Nowadays, more and more people suffer from insomnia or do not feel rested enough after sleeping, for example because they only get a small number of hours of sleep. There are many reasons for this. The need to sleep is a drive that is vital for us humans and fulfills important functions. Scientists found out that too little sleep limits people's mental performance, makes them ill and increases the risk of obesity . The American sleep researcher Jerome Siegel (University of California, Los Angeles) even assumes that sleep is a protection for both humans and animals: it is supposed to prevent us from not loitering at dangerous times, namely at night, because there are dangers lurking here.
Other functions of sleep
Sleep is used to relax the body and mind. During this time they regenerate. Sleep is also an important mechanism for the brain: it enables it to store and process what it has learned and experienced during the day. The brain reshapes during sleep and new nerve connections are created. In addition, restful sleep is important for our immune system. While this runs at full speed during the day, it can be regenerated by our body during sleep. Regular, healthy and restful sleep also keeps our metabolism in sync. This minimizes the risk of developing diabetes or obesity.
Causes of sleep problems
There are dozens of causes of sleep problems. Some even require medical therapy, for example if the person concerned suffers from breathing pauses during the night or from excessive snoring. One of the most common causes of chronic insomnia is stress. Most people know this all too well: stress at work, money problems, discrepancies in the relationship, worry after worry. It takes hours to fall asleep, then wakes up again after a short time, dozes off again and is then usually awake again before the alarm clock. This type of sleep disorder is normal in psychological stress and is usually over within a month. Not infrequently, however, the sleep problem takes on a life of its own and you not only ponder over your worries, but your thoughts revolve around the problem of not being able to fall asleep. A vicious circle quickly develops and chronic sleep disorders develop.
How is a sleep disorder diagnosed?
Experts speak of a sleep disorder when the following criteria are met:
- You sleep poorly at least three times a week for more than four weeks,
- The lack of sleep has a negative impact on everyday life. If you suffer from insomnia for more than four weeks, you should visit your family doctor.
He checks whether there is a physical or mental illness behind the suffering. Among other things, he will do a blood count to rule out a disease of the thyroid gland, for example. In addition, many general practitioners ask those affected to keep a so-called sleep diary in order to get a better overview of the existing problem. A referral to a sleep laboratory can also be helpful. Here, the sleep of those affected is observed and measured so that, for example, breathing stops at night can be diagnosed. As soon as the family doctor has ruled out possible diseases, he can make the diagnosis "primary insomnia". This diagnosis denotes insomnia that is not caused by any physical or psychological complaints.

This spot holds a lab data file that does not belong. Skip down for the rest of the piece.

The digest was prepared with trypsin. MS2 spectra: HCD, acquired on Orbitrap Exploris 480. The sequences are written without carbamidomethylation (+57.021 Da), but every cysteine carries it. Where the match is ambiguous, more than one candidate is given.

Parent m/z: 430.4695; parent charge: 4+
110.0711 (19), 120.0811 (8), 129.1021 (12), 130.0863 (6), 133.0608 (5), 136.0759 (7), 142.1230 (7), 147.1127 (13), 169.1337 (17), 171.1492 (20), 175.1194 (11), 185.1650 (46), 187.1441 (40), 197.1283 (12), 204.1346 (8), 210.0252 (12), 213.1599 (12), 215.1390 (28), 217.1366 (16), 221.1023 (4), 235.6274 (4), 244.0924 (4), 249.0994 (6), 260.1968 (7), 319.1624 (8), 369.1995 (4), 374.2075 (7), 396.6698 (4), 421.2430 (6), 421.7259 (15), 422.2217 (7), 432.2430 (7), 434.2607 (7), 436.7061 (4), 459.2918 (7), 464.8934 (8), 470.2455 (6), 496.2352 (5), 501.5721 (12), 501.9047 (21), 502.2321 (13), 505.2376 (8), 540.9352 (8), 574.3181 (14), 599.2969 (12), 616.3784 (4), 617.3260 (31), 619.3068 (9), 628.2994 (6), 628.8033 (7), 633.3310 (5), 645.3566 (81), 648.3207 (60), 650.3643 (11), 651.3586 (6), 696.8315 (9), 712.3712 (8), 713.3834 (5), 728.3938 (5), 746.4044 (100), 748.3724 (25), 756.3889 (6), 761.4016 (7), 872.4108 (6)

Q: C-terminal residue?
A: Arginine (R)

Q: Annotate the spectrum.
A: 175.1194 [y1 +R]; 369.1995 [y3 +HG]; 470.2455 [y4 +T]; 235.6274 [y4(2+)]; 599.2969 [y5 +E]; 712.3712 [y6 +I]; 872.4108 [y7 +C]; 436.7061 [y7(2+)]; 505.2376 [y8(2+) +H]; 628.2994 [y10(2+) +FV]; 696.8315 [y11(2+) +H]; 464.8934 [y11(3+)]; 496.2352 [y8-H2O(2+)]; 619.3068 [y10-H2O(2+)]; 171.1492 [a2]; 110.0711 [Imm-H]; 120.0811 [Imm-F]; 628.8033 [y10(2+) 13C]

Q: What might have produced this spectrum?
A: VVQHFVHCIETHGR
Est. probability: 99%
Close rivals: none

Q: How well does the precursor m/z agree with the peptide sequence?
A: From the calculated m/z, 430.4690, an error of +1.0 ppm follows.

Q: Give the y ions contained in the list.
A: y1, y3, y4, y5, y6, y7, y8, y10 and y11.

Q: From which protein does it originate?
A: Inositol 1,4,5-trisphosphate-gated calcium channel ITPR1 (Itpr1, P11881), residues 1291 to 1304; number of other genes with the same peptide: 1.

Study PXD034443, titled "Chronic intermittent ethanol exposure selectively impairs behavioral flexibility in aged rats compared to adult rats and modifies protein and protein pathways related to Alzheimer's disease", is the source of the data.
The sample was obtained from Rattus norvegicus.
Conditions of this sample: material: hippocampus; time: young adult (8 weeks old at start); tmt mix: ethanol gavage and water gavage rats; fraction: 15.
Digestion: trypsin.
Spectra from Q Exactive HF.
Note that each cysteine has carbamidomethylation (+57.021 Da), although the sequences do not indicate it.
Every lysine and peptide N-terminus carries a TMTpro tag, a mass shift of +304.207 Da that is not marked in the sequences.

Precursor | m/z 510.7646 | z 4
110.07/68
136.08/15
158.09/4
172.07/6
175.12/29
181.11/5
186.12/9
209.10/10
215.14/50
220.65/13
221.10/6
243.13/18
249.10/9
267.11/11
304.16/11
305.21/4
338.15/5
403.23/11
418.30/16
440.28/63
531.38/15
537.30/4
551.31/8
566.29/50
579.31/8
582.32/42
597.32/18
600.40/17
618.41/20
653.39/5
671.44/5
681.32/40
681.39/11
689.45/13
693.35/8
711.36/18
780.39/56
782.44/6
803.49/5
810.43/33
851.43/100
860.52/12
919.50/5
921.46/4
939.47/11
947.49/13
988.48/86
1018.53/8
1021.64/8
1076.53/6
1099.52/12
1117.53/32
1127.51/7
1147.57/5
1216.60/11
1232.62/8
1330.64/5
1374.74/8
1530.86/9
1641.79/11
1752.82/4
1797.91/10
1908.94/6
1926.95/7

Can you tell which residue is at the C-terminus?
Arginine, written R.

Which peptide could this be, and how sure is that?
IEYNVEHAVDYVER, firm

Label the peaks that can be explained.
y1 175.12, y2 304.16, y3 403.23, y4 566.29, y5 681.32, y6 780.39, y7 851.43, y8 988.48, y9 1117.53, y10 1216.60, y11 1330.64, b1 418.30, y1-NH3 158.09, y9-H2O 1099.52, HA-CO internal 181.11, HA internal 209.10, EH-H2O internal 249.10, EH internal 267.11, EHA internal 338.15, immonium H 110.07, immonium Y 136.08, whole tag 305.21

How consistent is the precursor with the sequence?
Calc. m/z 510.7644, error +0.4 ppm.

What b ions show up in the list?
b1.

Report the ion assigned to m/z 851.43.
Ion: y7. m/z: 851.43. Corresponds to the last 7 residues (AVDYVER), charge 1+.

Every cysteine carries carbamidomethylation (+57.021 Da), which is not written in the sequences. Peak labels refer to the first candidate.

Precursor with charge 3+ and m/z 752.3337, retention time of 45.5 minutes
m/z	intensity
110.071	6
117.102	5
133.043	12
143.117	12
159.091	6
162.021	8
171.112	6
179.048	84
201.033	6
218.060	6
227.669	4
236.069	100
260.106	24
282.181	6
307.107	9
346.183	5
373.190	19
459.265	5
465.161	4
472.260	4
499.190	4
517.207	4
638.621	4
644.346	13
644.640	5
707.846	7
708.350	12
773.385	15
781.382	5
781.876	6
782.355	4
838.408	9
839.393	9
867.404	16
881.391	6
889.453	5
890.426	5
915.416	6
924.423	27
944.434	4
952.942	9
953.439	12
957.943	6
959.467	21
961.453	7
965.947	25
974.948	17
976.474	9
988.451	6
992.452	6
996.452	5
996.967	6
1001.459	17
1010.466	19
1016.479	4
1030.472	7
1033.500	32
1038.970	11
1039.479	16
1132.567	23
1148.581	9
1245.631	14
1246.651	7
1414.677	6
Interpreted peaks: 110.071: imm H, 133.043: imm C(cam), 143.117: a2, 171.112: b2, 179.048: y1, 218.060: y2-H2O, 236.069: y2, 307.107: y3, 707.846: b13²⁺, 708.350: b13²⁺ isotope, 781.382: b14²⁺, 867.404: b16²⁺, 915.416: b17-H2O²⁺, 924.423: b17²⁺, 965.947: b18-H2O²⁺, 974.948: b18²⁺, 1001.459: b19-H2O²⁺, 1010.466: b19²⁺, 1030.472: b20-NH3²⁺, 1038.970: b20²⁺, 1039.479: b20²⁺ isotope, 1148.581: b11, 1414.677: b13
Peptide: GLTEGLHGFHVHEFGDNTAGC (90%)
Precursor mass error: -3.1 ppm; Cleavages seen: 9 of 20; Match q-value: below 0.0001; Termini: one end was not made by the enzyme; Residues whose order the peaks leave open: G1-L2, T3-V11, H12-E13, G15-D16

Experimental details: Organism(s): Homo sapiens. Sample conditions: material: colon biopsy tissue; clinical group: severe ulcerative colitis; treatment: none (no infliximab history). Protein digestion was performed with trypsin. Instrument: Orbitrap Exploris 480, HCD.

Helpful tips to get back to a restful sleep
Unfortunately, there is no panacea for chronic insomnia. But you can use the following tips to lay a good foundation for falling asleep well and then being able to enjoy your sleep.
- If possible, the bedroom should not be heated, because you sleep better in a cooler room. You should also switch off light sources and ensure peace and quiet. Using TV to help you fall asleep should be taboo.
- As you make your bed, so you sleep. An old saying that has an important meaning in the literal sense: the sleeping mattress used should be cozy and comfortable. The head and back must be adequately supported. In a specialist shop for mattresses, competent employees will help you choose the right mattress.
- Since both our bodies and our minds are creatures of habit, you should not only avoid watching TV, but also avoid eating in the bedroom. This is a signal to body and mind that this room is a place of rest and relaxation.
- It is advisable to develop a sleeping rhythm, because it is best to stick to it on days off and at weekends. Sleeping at regular times makes it easier for the body to fall asleep.
- rituals! With the help of certain rituals, you can signal to your body that bed rest is imminent. A hot bubble bath, tea, a good book or meditation are suitable as rituals.
- Exhausting sports units should not be placed in the last four hours of waking hours. However, relaxing walks are recommended.
- Difficulty falling asleep and restless sleep are some of the causes of heavy eating, coffee, smoking and alcohol. After 20:00 you should only eat light food.
- If you try to introduce a sleep rhythm and you want bed rest to take place earlier in the evening, then it is advisable not to take a nap after 3:00 p.m., otherwise the rhythm of your main sleep will get out of joint.
- Many people continue to work after work - mentally, certainly one of the most common reasons for insomnia. Keeping a diary can help here: You can write down your thoughts and feelings and “check them off” in your head.
- Another tip is the 20-minute rule: If you lie in bed for 20 minutes without being able to fall asleep, you should get up again. The best thing to do is read a page or two in your book or have another cup of tea. But you should definitely not work or turn on bright lights. This would be counterproductive, as it would signal the brain again that waking hours are beginning and falling asleep would be prevented all the more.
When it comes to sleep, quality comes before quantity . It doesn't depend on how long you sleep, but on whether you are able to perform during the day and feel fit and well rested.